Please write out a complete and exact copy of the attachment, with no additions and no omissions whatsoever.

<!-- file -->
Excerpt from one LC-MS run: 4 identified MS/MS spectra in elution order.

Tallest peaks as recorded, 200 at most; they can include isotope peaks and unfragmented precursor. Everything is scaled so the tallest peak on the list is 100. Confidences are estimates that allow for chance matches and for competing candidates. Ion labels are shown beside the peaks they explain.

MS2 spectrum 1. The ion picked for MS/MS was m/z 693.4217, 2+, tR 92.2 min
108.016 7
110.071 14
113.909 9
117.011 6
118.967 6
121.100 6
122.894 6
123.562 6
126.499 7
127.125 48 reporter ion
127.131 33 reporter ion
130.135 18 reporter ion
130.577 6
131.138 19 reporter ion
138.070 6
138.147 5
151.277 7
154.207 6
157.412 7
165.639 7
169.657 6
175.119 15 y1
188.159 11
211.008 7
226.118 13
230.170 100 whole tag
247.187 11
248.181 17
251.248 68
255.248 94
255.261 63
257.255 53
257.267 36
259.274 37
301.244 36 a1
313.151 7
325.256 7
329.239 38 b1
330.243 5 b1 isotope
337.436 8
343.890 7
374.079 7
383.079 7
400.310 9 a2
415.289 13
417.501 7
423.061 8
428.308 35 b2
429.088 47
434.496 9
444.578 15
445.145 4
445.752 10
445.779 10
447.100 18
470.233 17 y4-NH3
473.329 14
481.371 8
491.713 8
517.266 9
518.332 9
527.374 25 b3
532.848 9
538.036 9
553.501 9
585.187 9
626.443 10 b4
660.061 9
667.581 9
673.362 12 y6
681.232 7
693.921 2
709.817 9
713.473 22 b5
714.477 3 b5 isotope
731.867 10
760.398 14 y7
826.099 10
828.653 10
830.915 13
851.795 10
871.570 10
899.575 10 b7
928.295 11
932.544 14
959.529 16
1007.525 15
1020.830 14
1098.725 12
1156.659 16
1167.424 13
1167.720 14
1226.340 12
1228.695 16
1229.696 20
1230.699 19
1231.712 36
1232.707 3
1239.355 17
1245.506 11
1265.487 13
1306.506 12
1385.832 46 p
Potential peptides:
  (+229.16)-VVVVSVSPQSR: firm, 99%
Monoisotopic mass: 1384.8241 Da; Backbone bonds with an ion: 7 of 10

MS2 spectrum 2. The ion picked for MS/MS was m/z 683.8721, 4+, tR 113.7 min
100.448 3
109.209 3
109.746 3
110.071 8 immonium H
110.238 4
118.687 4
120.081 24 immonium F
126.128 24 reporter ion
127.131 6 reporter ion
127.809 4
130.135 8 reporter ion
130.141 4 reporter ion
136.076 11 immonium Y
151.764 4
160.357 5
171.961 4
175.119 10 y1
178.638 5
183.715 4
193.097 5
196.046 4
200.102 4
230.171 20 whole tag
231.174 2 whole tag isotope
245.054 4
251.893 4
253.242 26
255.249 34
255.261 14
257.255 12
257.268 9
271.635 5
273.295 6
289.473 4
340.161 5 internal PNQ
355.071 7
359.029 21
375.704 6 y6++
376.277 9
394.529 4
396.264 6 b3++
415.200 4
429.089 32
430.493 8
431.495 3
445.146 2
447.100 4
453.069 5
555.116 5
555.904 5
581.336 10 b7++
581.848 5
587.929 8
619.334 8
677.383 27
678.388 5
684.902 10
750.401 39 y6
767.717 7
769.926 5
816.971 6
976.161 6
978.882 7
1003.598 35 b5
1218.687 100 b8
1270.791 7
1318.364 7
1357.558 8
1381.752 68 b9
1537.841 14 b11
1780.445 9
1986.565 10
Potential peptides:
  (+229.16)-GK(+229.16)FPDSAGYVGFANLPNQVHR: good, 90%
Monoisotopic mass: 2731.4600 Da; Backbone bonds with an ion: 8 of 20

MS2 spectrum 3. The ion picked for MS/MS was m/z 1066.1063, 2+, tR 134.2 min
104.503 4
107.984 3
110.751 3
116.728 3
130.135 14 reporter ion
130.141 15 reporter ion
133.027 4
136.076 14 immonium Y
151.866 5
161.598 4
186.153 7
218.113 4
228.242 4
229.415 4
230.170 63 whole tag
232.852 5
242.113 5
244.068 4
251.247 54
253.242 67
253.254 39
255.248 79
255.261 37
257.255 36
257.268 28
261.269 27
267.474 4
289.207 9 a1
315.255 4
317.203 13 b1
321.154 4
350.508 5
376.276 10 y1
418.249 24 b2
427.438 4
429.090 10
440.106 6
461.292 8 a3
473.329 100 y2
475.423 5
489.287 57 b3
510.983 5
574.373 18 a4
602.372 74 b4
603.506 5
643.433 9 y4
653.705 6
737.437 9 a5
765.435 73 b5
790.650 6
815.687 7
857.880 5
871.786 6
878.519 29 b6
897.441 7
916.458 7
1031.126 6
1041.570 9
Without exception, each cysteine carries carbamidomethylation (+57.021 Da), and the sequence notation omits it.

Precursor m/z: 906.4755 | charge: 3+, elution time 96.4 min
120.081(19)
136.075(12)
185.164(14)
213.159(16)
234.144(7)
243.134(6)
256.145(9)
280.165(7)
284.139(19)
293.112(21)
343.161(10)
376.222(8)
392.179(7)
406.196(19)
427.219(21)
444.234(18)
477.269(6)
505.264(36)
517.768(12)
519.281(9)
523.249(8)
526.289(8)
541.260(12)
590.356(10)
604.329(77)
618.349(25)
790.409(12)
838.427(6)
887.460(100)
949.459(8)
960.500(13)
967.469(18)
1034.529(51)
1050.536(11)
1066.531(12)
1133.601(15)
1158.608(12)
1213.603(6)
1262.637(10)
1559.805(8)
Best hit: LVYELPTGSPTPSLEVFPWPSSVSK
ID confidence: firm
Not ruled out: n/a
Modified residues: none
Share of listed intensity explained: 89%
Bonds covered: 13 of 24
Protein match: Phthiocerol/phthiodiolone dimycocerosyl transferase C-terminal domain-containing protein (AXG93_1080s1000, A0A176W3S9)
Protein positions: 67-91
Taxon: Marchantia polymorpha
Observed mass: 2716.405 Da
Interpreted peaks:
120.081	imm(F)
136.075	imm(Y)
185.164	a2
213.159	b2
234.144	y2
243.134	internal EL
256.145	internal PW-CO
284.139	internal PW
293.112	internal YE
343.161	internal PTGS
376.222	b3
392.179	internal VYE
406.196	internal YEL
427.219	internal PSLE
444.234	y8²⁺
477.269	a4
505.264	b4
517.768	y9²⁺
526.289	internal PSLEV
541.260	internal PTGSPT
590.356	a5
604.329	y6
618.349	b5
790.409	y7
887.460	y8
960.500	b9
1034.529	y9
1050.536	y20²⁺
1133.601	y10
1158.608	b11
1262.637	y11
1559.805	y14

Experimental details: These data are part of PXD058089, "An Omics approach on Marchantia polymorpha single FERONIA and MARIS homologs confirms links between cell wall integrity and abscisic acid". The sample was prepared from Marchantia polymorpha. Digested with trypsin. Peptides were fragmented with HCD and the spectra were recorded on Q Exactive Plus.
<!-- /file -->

Excerpt from one LC-MS run: 4 identified MS/MS spectra in elution order.

Tallest peaks as recorded, 200 at most; they can include isotope peaks and unfragmented precursor. Everything is scaled so the tallest peak on the list is 100. Confidences are estimates that allow for chance matches and for competing candidates. Ion labels are shown beside the peaks they explain.

MS2 spectrum 1. The ion picked for MS/MS was m/z 693.4217, 2+, tR 92.2 min
108.016 7
110.071 14
113.909 9
117.011 6
118.967 6
121.100 6
122.894 6
123.562 6
126.499 7
127.125 48 reporter ion
127.131 33 reporter ion
130.135 18 reporter ion
130.577 6
131.138 19 reporter ion
138.070 6
138.147 5
151.277 7
154.207 6
157.412 7
165.639 7
169.657 6
175.119 15 y1
188.159 11
211.008 7
226.118 13
230.170 100 whole tag
247.187 11
248.181 17
251.248 68
255.248 94
255.261 63
257.255 53
257.267 36
259.274 37
301.244 36 a1
313.151 7
325.256 7
329.239 38 b1
330.243 5 b1 isotope
337.436 8
343.890 7
374.079 7
383.079 7
400.310 9 a2
415.289 13
417.501 7
423.061 8
428.308 35 b2
429.088 47
434.496 9
444.578 15
445.145 4
445.752 10
445.779 10
447.100 18
470.233 17 y4-NH3
473.329 14
481.371 8
491.713 8
517.266 9
518.332 9
527.374 25 b3
532.848 9
538.036 9
553.501 9
585.187 9
626.443 10 b4
660.061 9
667.581 9
673.362 12 y6
681.232 7
693.921 2
709.817 9
713.473 22 b5
714.477 3 b5 isotope
731.867 10
760.398 14 y7
826.099 10
828.653 10
830.915 13
851.795 10
871.570 10
899.575 10 b7
928.295 11
932.544 14
959.529 16
1007.525 15
1020.830 14
1098.725 12
1156.659 16
1167.424 13
1167.720 14
1226.340 12
1228.695 16
1229.696 20
1230.699 19
1231.712 36
1232.707 3
1239.355 17
1245.506 11
1265.487 13
1306.506 12
1385.832 46 p
Potential peptides:
  (+229.16)-VVVVSVSPQSR: firm, 99%
Monoisotopic mass: 1384.8241 Da; Backbone bonds with an ion: 7 of 10

MS2 spectrum 2. The ion picked for MS/MS was m/z 683.8721, 4+, tR 113.7 min
100.448 3
109.209 3
109.746 3
110.071 8 immonium H
110.238 4
118.687 4
120.081 24 immonium F
126.128 24 reporter ion
127.131 6 reporter ion
127.809 4
130.135 8 reporter ion
130.141 4 reporter ion
136.076 11 immonium Y
151.764 4
160.357 5
171.961 4
175.119 10 y1
178.638 5
183.715 4
193.097 5
196.046 4
200.102 4
230.171 20 whole tag
231.174 2 whole tag isotope
245.054 4
251.893 4
253.242 26
255.249 34
255.261 14
257.255 12
257.268 9
271.635 5
273.295 6
289.473 4
340.161 5 internal PNQ
355.071 7
359.029 21
375.704 6 y6++
376.277 9
394.529 4
396.264 6 b3++
415.200 4
429.089 32
430.493 8
431.495 3
445.146 2
447.100 4
453.069 5
555.116 5
555.904 5
581.336 10 b7++
581.848 5
587.929 8
619.334 8
677.383 27
678.388 5
684.902 10
750.401 39 y6
767.717 7
769.926 5
816.971 6
976.161 6
978.882 7
1003.598 35 b5
1218.687 100 b8
1270.791 7
1318.364 7
1357.558 8
1381.752 68 b9
1537.841 14 b11
1780.445 9
1986.565 10
Potential peptides:
  (+229.16)-GK(+229.16)FPDSAGYVGFANLPNQVHR: good, 90%
Monoisotopic mass: 2731.4600 Da; Backbone bonds with an ion: 8 of 20

MS2 spectrum 3. The ion picked for MS/MS was m/z 1066.1063, 2+, tR 134.2 min
104.503 4
107.984 3
110.751 3
116.728 3
130.135 14 reporter ion
130.141 15 reporter ion
133.027 4
136.076 14 immonium Y
151.866 5
161.598 4
186.153 7
218.113 4
228.242 4
229.415 4
230.170 63 whole tag
232.852 5
242.113 5
244.068 4
251.247 54
253.242 67
253.254 39
255.248 79
255.261 37
257.255 36
257.268 28
261.269 27
267.474 4
289.207 9 a1
315.255 4
317.203 13 b1
321.154 4
350.508 5
376.276 10 y1
418.249 24 b2
427.438 4
429.090 10
440.106 6
461.292 8 a3
473.329 100 y2
475.423 5
489.287 57 b3
510.983 5
574.373 18 a4
602.372 74 b4
603.506 5
643.433 9 y4
653.705 6
737.437 9 a5
765.435 73 b5
790.650 6
815.687 7
857.880 5
871.786 6
878.519 29 b6
897.441 7
916.458 7
1031.126 6
1041.570 9
Without exception, each cysteine carries carbamidomethylation (+57.021 Da), and the sequence notation omits it.

Precursor m/z: 906.4755 | charge: 3+, elution time 96.4 min
120.081(19)
136.075(12)
185.164(14)
213.159(16)
234.144(7)
243.134(6)
256.145(9)
280.165(7)
284.139(19)
293.112(21)
343.161(10)
376.222(8)
392.179(7)
406.196(19)
427.219(21)
444.234(18)
477.269(6)
505.264(36)
517.768(12)
519.281(9)
523.249(8)
526.289(8)
541.260(12)
590.356(10)
604.329(77)
618.349(25)
790.409(12)
838.427(6)
887.460(100)
949.459(8)
960.500(13)
967.469(18)
1034.529(51)
1050.536(11)
1066.531(12)
1133.601(15)
1158.608(12)
1213.603(6)
1262.637(10)
1559.805(8)
Best hit: LVYELPTGSPTPSLEVFPWPSSVSK
ID confidence: firm
Not ruled out: n/a
Modified residues: none
Share of listed intensity explained: 89%
Bonds covered: 13 of 24
Protein match: Phthiocerol/phthiodiolone dimycocerosyl transferase C-terminal domain-containing protein (AXG93_1080s1000, A0A176W3S9)
Protein positions: 67-91
Taxon: Marchantia polymorpha
Observed mass: 2716.405 Da
Interpreted peaks:
120.081	imm(F)
136.075	imm(Y)
185.164	a2
213.159	b2
234.144	y2
243.134	internal EL
256.145	internal PW-CO
284.139	internal PW
293.112	internal YE
343.161	internal PTGS
376.222	b3
392.179	internal VYE
406.196	internal YEL
427.219	internal PSLE
444.234	y8²⁺
477.269	a4
505.264	b4
517.768	y9²⁺
526.289	internal PSLEV
541.260	internal PTGSPT
590.356	a5
604.329	y6
618.349	b5
790.409	y7
887.460	y8
960.500	b9
1034.529	y9
1050.536	y20²⁺
1133.601	y10
1158.608	b11
1262.637	y11
1559.805	y14

Experimental details: These data are part of PXD058089, "An Omics approach on Marchantia polymorpha single FERONIA and MARIS homologs confirms links between cell wall integrity and abscisic acid". The sample was prepared from Marchantia polymorpha. Digested with trypsin. Peptides were fragmented with HCD and the spectra were recorded on Q Exactive Plus.